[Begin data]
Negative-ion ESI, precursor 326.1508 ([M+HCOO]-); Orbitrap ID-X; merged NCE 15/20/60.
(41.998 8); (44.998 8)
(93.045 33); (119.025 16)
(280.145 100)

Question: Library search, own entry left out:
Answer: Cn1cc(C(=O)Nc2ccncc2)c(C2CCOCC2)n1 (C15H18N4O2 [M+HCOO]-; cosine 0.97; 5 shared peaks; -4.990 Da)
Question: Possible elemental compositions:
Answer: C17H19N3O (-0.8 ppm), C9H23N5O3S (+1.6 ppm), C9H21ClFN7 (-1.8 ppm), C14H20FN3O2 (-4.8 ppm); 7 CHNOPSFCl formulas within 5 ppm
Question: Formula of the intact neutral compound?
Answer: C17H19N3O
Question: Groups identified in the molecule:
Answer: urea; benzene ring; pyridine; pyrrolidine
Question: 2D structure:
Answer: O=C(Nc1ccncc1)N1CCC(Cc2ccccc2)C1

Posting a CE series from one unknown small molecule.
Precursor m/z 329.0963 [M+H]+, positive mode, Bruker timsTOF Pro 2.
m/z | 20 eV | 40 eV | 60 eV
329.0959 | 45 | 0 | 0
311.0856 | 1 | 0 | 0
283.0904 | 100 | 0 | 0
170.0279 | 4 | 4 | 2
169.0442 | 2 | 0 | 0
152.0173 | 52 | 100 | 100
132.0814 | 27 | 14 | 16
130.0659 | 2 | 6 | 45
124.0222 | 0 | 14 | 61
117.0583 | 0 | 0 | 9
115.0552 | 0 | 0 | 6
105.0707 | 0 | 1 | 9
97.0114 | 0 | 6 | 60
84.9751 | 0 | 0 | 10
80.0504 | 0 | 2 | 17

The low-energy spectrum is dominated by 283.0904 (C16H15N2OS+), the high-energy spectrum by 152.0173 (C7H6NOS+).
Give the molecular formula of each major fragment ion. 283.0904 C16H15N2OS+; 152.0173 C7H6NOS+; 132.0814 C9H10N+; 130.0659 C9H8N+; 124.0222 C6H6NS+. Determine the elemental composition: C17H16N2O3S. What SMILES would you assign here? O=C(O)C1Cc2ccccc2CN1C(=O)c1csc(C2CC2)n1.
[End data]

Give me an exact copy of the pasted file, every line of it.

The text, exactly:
Negative-ion ESI, precursor 326.1508 ([M+HCOO]-); Orbitrap ID-X; merged NCE 15/20/60.
(41.998 8); (44.998 8)
(93.045 33); (119.025 16)
(280.145 100)

Question: Library search, own entry left out:
Answer: Cn1cc(C(=O)Nc2ccncc2)c(C2CCOCC2)n1 (C15H18N4O2 [M+HCOO]-; cosine 0.97; 5 shared peaks; -4.990 Da)
Question: Possible elemental compositions:
Answer: C17H19N3O (-0.8 ppm), C9H23N5O3S (+1.6 ppm), C9H21ClFN7 (-1.8 ppm), C14H20FN3O2 (-4.8 ppm); 7 CHNOPSFCl formulas within 5 ppm
Question: Formula of the intact neutral compound?
Answer: C17H19N3O
Question: Groups identified in the molecule:
Answer: urea; benzene ring; pyridine; pyrrolidine
Question: 2D structure:
Answer: O=C(Nc1ccncc1)N1CCC(Cc2ccccc2)C1

Posting a CE series from one unknown small molecule.
Precursor m/z 329.0963 [M+H]+, positive mode, Bruker timsTOF Pro 2.
m/z | 20 eV | 40 eV | 60 eV
329.0959 | 45 | 0 | 0
311.0856 | 1 | 0 | 0
283.0904 | 100 | 0 | 0
170.0279 | 4 | 4 | 2
169.0442 | 2 | 0 | 0
152.0173 | 52 | 100 | 100
132.0814 | 27 | 14 | 16
130.0659 | 2 | 6 | 45
124.0222 | 0 | 14 | 61
117.0583 | 0 | 0 | 9
115.0552 | 0 | 0 | 6
105.0707 | 0 | 1 | 9
97.0114 | 0 | 6 | 60
84.9751 | 0 | 0 | 10
80.0504 | 0 | 2 | 17

The low-energy spectrum is dominated by 283.0904 (C16H15N2OS+), the high-energy spectrum by 152.0173 (C7H6NOS+).
Give the molecular formula of each major fragment ion. 283.0904 C16H15N2OS+; 152.0173 C7H6NOS+; 132.0814 C9H10N+; 130.0659 C9H8N+; 124.0222 C6H6NS+. Determine the elemental composition: C17H16N2O3S. What SMILES would you assign here? O=C(O)C1Cc2ccccc2CN1C(=O)c1csc(C2CC2)n1.